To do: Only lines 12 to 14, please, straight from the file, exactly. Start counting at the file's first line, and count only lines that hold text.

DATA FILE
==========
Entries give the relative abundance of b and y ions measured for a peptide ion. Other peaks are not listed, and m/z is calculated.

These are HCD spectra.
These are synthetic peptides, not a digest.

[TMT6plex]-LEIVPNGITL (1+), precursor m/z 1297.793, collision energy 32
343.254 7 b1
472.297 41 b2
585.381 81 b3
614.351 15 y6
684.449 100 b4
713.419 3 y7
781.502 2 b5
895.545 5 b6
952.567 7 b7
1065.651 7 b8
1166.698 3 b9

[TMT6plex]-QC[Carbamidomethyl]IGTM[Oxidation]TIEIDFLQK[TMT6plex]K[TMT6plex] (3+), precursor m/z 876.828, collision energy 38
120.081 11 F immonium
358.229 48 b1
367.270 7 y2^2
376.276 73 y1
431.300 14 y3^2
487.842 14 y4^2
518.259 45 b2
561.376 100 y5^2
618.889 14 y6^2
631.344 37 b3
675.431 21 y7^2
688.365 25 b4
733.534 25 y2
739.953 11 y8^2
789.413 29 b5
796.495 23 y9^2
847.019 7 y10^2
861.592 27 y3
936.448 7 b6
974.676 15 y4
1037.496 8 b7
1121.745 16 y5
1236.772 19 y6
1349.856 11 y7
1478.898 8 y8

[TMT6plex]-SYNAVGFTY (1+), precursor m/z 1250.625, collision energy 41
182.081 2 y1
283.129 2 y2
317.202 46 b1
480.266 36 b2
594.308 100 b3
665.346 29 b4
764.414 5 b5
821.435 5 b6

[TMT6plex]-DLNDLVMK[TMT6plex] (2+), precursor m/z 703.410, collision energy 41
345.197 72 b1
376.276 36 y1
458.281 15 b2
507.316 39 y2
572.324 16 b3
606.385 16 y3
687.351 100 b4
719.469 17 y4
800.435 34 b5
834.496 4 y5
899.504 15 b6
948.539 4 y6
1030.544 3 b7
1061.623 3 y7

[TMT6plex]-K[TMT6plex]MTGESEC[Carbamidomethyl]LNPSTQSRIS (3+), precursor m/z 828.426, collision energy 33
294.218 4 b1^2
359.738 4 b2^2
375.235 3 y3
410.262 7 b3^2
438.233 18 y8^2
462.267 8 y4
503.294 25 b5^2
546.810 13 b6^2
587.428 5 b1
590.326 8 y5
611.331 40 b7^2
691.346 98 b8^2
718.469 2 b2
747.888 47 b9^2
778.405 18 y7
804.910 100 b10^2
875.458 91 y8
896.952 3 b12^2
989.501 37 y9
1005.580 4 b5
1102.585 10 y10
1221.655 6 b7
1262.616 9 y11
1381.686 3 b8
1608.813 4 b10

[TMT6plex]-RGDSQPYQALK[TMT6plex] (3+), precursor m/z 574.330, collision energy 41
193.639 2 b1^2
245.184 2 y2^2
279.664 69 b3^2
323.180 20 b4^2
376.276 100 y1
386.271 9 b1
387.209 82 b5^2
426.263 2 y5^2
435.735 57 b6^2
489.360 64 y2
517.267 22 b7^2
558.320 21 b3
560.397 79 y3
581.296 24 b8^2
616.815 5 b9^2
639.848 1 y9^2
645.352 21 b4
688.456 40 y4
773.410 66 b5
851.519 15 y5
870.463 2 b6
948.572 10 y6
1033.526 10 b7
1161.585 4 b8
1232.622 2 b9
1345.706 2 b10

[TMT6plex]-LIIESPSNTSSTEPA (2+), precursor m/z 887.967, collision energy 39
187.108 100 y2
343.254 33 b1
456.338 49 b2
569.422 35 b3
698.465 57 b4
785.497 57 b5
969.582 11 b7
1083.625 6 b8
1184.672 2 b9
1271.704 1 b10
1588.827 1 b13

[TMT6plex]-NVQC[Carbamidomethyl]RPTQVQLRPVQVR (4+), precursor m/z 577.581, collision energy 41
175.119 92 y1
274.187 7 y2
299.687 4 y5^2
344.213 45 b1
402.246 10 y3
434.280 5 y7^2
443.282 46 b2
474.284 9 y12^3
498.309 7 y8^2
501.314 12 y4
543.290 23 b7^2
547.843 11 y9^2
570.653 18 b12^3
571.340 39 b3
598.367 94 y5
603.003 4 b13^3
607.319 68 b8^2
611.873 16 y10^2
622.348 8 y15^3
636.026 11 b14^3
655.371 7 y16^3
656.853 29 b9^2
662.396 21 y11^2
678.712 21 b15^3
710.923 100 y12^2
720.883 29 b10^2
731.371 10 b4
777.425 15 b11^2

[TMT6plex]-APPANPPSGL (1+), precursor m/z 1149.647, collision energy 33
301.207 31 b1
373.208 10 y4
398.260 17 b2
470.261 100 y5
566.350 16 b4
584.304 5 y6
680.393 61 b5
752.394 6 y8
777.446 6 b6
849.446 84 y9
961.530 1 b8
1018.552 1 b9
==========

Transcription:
895.545 5 b6
952.567 7 b7
1065.651 7 b8